We recently told you about forthcoming improvements to the Arboretum Waterway’s east half. But what about the rest of the waterway, where algae and aquatic weeds seem to be taking over?
Good news: The UC Davis Arboretum and Public Garden has brought in a company that specializes in pond maintenance and aquatic plant removal. The contractor, Loomis-based Fuentes Pond Maintenance, started in Monday (Aug. 22) on the duckweed and azolla in the larger, open areas of the waterway at its far west end, and will do the same in Lake Spafford. Campus grounds personnel are spreading the vegetation on a vacant field north of the Equestrian Center.
Permanent fixes in the waterway’s west half are a few years off, though, because the Arboretum Waterway Maintenance and Enhancement Project is divided into phases — and the first one stretches between the waterway's eastern terminus near downtown Davis, and the Redwood Grove near Lake Spafford.
The university called for bids on Phase 1, and San Rafael-based Valentine Corp. won out. The company’s typical projects include buildings and bridges, cofferdams and marine wharves, storm and flood-control systems, underwater concrete and piling repairs, and bulkheads and retaining walls.
Officials said Phase 1 will begin in late August or early September with the construction of a cofferdam near Wyatt Deck to close off Lake Spafford during construction. Fish and turtles will be moved to the lake before the contractor drains the waterway east of the cofferdam.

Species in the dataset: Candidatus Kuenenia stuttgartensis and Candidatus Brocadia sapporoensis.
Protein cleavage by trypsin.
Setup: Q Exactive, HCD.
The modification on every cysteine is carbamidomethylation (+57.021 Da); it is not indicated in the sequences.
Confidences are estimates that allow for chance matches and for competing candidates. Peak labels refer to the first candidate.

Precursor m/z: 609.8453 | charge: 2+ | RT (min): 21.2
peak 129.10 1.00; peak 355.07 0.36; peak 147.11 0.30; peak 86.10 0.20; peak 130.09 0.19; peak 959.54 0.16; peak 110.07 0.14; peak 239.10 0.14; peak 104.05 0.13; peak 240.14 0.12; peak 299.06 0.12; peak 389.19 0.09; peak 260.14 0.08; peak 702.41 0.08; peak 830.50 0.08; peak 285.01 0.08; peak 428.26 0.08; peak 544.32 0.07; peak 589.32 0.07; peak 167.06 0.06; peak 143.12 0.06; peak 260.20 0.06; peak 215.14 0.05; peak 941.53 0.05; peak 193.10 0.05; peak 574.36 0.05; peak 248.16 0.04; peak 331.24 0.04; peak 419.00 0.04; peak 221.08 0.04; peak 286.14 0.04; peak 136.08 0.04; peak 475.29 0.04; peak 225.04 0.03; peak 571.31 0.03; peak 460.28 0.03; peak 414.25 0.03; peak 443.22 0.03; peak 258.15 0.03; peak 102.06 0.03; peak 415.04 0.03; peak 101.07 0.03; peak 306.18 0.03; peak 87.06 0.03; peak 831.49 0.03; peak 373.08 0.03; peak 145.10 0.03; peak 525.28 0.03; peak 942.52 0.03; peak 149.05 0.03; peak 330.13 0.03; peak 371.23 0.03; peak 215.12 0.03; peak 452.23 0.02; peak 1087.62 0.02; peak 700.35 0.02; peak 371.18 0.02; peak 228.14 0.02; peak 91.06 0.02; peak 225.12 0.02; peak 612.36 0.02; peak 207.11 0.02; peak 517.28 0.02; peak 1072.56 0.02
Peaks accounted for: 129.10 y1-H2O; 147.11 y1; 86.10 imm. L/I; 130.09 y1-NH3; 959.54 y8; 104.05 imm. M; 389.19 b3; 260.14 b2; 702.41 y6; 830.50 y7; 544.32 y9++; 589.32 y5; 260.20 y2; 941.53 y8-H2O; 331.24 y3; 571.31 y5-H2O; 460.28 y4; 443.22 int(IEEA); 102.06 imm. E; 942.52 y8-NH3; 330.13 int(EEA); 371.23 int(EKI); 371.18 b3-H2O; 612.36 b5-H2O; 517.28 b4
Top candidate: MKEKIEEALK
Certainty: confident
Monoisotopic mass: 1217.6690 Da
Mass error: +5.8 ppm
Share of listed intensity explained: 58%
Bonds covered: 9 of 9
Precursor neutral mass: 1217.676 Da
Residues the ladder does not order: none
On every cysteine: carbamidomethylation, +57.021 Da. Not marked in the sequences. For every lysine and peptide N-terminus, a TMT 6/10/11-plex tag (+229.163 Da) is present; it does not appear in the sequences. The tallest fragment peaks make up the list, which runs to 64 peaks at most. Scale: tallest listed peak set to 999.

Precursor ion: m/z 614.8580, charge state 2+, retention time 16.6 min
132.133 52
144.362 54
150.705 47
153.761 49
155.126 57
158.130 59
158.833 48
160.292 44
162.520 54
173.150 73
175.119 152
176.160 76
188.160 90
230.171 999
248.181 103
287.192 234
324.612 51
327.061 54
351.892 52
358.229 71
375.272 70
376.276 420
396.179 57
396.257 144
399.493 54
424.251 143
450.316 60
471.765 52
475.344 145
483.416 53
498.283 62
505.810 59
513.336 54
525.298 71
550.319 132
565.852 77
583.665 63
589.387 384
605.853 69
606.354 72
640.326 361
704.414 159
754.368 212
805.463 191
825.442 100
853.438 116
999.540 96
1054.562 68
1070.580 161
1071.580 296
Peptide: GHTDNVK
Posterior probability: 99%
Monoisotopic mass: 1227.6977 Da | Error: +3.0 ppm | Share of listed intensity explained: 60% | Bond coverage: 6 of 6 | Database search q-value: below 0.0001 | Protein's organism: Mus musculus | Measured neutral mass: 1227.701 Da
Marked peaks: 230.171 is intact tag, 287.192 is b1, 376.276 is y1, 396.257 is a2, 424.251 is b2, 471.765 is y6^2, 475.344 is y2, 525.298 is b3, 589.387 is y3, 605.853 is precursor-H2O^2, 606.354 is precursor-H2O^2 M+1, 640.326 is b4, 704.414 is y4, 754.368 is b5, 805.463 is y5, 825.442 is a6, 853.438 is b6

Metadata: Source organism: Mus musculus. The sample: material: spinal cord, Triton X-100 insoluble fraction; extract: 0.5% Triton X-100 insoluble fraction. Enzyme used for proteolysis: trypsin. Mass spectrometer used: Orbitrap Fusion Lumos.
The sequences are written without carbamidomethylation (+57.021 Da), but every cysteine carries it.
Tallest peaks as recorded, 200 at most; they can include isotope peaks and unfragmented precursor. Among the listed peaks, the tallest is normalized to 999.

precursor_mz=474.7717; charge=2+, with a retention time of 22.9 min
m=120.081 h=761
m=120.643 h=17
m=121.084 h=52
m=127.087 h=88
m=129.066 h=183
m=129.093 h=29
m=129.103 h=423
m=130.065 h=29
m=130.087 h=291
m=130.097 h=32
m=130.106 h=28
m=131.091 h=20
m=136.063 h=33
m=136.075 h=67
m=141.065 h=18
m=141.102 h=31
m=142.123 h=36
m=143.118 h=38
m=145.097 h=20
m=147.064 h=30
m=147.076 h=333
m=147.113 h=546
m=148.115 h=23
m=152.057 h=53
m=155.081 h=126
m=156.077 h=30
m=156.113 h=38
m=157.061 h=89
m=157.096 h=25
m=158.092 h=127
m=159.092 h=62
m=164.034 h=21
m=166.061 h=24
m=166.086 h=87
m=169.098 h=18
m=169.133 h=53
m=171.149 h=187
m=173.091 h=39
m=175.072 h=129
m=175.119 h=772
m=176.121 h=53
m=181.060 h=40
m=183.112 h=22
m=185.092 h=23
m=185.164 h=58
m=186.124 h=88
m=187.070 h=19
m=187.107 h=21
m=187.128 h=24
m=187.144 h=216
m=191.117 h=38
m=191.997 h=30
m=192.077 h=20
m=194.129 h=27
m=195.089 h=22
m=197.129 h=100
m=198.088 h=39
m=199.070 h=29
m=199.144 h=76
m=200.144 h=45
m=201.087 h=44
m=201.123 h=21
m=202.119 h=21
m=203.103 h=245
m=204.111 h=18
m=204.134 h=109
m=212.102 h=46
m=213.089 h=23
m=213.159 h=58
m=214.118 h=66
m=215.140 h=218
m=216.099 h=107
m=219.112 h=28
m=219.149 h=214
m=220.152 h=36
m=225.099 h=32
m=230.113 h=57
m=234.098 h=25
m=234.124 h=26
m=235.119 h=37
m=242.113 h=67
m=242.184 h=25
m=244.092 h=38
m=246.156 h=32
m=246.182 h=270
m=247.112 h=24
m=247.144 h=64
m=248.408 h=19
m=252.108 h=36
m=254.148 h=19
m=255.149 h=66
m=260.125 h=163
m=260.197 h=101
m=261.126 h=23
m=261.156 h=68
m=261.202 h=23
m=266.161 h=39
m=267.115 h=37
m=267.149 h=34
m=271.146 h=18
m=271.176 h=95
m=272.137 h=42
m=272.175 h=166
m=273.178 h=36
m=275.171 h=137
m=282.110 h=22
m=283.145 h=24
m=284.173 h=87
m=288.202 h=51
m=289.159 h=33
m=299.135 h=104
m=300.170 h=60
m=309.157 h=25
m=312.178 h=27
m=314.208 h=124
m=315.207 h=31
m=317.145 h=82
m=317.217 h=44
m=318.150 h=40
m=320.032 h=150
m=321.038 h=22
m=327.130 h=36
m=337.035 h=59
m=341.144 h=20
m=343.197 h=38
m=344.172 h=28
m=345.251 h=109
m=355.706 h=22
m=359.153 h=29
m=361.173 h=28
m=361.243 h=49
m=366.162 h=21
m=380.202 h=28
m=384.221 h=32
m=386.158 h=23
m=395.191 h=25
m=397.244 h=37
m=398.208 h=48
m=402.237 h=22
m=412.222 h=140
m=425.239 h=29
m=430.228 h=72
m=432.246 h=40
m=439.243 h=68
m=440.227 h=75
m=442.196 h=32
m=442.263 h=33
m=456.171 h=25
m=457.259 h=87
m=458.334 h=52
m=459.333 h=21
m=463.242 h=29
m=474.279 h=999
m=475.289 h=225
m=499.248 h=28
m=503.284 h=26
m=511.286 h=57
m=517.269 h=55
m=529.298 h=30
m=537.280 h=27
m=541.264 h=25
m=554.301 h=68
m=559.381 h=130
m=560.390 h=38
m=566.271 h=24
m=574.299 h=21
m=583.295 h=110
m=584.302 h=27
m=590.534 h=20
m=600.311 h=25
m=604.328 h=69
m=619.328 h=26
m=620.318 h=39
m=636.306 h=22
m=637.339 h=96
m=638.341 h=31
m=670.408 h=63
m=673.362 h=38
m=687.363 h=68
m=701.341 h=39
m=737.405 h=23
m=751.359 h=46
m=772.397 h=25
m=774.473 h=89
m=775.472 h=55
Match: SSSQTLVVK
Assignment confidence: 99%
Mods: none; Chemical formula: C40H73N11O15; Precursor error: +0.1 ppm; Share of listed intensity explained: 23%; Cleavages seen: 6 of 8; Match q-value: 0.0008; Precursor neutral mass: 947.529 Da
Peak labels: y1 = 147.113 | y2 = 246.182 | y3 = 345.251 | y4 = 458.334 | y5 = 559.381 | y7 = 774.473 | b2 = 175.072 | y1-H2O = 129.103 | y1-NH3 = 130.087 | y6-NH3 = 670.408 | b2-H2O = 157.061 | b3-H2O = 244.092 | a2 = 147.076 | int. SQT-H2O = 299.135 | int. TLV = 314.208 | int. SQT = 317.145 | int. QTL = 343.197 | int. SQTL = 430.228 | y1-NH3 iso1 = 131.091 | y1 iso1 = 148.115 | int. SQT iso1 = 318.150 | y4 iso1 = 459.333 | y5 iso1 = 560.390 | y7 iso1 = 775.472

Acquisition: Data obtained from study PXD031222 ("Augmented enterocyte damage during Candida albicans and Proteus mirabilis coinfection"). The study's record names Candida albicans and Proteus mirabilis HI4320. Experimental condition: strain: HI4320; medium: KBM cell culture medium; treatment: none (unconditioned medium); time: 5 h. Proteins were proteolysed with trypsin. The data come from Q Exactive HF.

The contractor will then dredge and grade the waterway channel to give it a 15-inch elevation drop, and build five weirs along the way — so water can cascade through the arboretum, east to west. At the point where the waterway opens into Lake Spafford, water will be pumped back to the eastern terminus, to maintain a constant flow.
That’s the problem with the waterway as it exists now: There is little to no flow, allowing algae to hang around and weeds to take hold. Note: The waterway is not a creek — it’s a long, narrow pond that captures storm runoff.
Earthen banks and a brick path
In rebuilding the waterway channel, Valentine Corp. will strengthen the banks, transforming them from rock and wire-basket construction to earthen slopes planted with native vegetation.
Phase 1 also includes a renovated path — made of brick — on the south side of the waterway. This path, meeting the requirements of the Americans with Disabilities Act, will connect with a brick path in the Arboretum GATEway Garden (behind the Davis Commons shopping center).
Construction in the east half of the waterway is expected to last until around the end of the year. Detours for pedestrians and bicyclists will be in place when pathways are inaccessible.
The contract with Valentine Corp. is for $1.8 million, to be paid with deferred maintenance funds.
Cascade and marsh in the west half
The waterway’s west half has a flow problem, too, despite having an added water source — treated water from the campus’s wastewater treatment plant. The water is approved for discharge into the Arboretum Waterway and the South Fork of Putah Creek. (The campus pumps water into the creek when the waterway rises to a certain level.)
The treated water, of course, is nutrient rich — which contributes to the growth of algae and weeds.
The arboretum’s long-term plan — over the next four years — is to have the water cascading through part of the west half of the arboretum, just like what’s being done in the east half: Regrade the channel and build a set of weirs, and recirculate the water by pumping it from the bottom of the cascade back to the top.
The west half cascade would stretch between Lake Spafford and the Putah Creek Lodge. From there to the western terminus of the waterway, the plan calls for the creation of an emergent marsh, open water and riparian forest habitat, with a boardwalk and viewing platforms, according to the Arboretum Waterway Maintenance and Enhancement Project FAQs.